To save $3 billion next year, Intel is laying off staff and reducing its spending. CEO Pat Gelsinger told Reuters that a major chunk of savings would come from cutting “people costs.” The company is reducing resources in both operations and sales departments with a target to save $10 billion in costs annually by 2025. Intel has confirmed that it will lay off thousands of workers to cut billions of dollars in spending.

Intel is aligning its strategy as it battles an industry-wide shift in semiconductor availability. The shortages brought about by the pandemic are giving way to overproduction, and this will negatively impact revenues across the chip industry, so these situations call for a re-evaluation of cost and margins.

  1. Coinbase

US-based Coinbase laid off 1,110 workers, around 18% of its total staff, in June after turning back on its own optimistic growth projections citing a crypto winter. 2022 has been a tough year for Netflix too. The company has had two job cuts in May and June, having laid off around 500 employees. Furthermore, the Crypto company cut over 60 jobs in its recruiting and institutional onboarding teams in November. Given the highly volatile nature of the crypto market in 2022 and the recent crash of FTX, mega-crypto firms like Coinbase have had to take the decision to lay off workers.

  1. Apple

Apple is also slated to reduce hiring in 2023. In August 2022, it is estimated that nearly one hundred independent recruiter contractors were laid off at Apple. A Bloomberg report suggests that several teams and staff positions will not be renewed next year at Apple. This is a direct impact of the cold economic winter of 2022. IN AN INTERVIEW WITH CBS MORNINGS, Apple CEO Tim Cook recently confirmed that the company is being very “deliberate” when it comes to hiring.

  1. Meta

Meta has had a very rocky year after being superseded by the rise of TikTok and its unsuccessful push into the metaverse. CEO Mark Zuckerberg shared the layoff of 11,000 employees, nearly 13% of the company, in a blog post where he accepted he was at fault for over-optimistic growth based on the pandemic-infused digital surge.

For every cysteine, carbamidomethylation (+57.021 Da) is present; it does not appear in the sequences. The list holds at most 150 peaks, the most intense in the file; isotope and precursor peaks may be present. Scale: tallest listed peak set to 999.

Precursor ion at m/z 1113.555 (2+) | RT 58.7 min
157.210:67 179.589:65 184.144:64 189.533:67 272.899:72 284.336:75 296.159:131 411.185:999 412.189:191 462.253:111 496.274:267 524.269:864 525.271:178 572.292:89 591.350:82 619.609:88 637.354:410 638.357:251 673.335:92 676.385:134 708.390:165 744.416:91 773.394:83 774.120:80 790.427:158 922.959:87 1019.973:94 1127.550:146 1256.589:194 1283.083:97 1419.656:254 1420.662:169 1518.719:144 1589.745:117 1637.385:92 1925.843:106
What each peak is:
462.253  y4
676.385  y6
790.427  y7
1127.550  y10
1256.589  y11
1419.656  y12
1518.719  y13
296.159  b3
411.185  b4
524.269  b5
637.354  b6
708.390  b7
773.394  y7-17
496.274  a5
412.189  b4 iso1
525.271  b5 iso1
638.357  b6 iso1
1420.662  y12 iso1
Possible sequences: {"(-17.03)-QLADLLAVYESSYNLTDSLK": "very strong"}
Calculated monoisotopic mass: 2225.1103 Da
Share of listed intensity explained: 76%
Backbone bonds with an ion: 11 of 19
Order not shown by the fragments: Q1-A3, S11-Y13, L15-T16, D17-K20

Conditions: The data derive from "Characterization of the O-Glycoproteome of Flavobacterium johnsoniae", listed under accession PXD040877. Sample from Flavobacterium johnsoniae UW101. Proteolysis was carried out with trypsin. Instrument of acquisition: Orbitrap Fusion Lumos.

“At the start of Covid, the world rapidly moved online and the surge of e-commerce led to outsized revenue growth,” said Zuckerberg. “Many people predicted this would be a permanent acceleration that would continue even after the pandemic ended. I did too, so I made the decision to significantly increase our investments. Unfortunately, this did not play out the way I expected.”

Zuckerberg further added that the company would now become “leaner and more efficient”, allocating resources to “a smaller number of high-priority growth areas,” including ads, AI, and the metaverse.

  1. Twitter

Twitter has been in the news lately ever since Elon Musk took the reins of the social media goliath. However, the news that shook the world was that the company laid off almost half its workforce under new owner Elon Musk, who tweeted that “the company is losing over $4M/day".

According to Platformer’s Casey Newton Twitter, Twitter eliminated around 4,400 to 5,500 contract employees. It is stated that most contract employees were not notified about their termination. Twitter reportedly failed to inform managers about job cuts as well.

The job cuts follow layoffs, and a recent article by The Guardian mentions that Elon Musk’s takeover of Twitter and his demand of employees to sign a pledge to work “long hours at high intensity” has prompted mass layoffs and voluntary resignations.

The Tech Layoffs And The Opportunity For The Freelance Talent

During these times of economic uncertainty, tech companies from around the world are turning to freelancers instead of hiring full-time workers. Platforms like Toptal offer companies of all scales and sizes to hire world-class talent in less than 48 hours. In fact, a recent report suggests the majority (78%) of businesses and tech companies are more likely to engage with freelance talent to fill in gaps in their workforce during times of economic uncertainty. And 8 in 10 business owners said, “independent, flexible talent can help companies during times of economic downturn."